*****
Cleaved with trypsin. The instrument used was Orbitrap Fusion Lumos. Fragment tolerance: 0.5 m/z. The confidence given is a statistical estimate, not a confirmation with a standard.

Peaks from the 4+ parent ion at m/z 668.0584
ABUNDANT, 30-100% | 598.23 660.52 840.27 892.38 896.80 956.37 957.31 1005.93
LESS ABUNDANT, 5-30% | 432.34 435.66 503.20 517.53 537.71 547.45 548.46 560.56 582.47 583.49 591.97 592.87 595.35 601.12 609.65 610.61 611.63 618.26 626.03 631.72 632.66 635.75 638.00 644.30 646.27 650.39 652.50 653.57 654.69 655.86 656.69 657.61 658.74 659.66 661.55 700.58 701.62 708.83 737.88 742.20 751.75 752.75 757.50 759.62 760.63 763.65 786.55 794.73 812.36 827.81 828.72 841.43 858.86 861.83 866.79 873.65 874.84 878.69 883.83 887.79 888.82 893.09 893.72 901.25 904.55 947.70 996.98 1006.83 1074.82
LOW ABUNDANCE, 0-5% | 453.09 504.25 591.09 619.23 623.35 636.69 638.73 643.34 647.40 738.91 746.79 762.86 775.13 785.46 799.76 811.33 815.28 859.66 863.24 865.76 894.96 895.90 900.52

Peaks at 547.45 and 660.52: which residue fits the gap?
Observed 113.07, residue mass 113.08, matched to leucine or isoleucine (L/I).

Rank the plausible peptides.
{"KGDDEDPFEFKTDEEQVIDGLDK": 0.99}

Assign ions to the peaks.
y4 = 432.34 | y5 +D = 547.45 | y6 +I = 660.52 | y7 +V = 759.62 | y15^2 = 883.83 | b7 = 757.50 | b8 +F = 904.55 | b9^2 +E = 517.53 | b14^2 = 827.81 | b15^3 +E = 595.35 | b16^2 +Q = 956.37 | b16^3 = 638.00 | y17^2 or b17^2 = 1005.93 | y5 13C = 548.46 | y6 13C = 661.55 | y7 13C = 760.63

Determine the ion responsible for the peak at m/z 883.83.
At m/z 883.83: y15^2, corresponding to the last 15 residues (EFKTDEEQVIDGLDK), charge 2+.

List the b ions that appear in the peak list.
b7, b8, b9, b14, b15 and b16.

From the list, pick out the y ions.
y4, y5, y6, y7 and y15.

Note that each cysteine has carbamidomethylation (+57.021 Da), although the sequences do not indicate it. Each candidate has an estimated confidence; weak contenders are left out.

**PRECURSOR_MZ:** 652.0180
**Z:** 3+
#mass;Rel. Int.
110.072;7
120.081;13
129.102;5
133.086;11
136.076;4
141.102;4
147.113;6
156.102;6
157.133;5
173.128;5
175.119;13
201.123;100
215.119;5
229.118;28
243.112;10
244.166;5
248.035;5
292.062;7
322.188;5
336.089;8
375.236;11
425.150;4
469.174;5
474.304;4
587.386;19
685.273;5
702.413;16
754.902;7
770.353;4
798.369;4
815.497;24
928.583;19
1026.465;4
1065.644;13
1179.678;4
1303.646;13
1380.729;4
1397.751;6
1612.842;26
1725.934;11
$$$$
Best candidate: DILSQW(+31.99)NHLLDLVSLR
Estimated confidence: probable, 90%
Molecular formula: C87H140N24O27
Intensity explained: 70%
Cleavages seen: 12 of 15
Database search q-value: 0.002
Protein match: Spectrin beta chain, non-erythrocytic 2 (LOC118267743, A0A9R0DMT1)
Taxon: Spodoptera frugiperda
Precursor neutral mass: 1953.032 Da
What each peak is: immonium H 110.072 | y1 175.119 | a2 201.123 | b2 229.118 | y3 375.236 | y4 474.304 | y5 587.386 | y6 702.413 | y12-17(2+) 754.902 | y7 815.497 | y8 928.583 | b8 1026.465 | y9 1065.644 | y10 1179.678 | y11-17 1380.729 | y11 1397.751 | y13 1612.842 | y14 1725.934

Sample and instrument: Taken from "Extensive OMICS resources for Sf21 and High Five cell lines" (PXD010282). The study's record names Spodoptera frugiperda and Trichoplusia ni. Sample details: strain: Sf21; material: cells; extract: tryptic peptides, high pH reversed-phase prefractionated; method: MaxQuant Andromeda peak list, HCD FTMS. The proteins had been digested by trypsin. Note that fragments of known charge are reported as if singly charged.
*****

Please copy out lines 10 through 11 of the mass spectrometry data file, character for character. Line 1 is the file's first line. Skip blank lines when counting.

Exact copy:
Assign ions to the peaks.
y4 = 432.34 | y5 +D = 547.45 | y6 +I = 660.52 | y7 +V = 759.62 | y15^2 = 883.83 | b7 = 757.50 | b8 +F = 904.55 | b9^2 +E = 517.53 | b14^2 = 827.81 | b15^3 +E = 595.35 | b16^2 +Q = 956.37 | b16^3 = 638.00 | y17^2 or b17^2 = 1005.93 | y5 13C = 548.46 | y6 13C = 661.55 | y7 13C = 760.63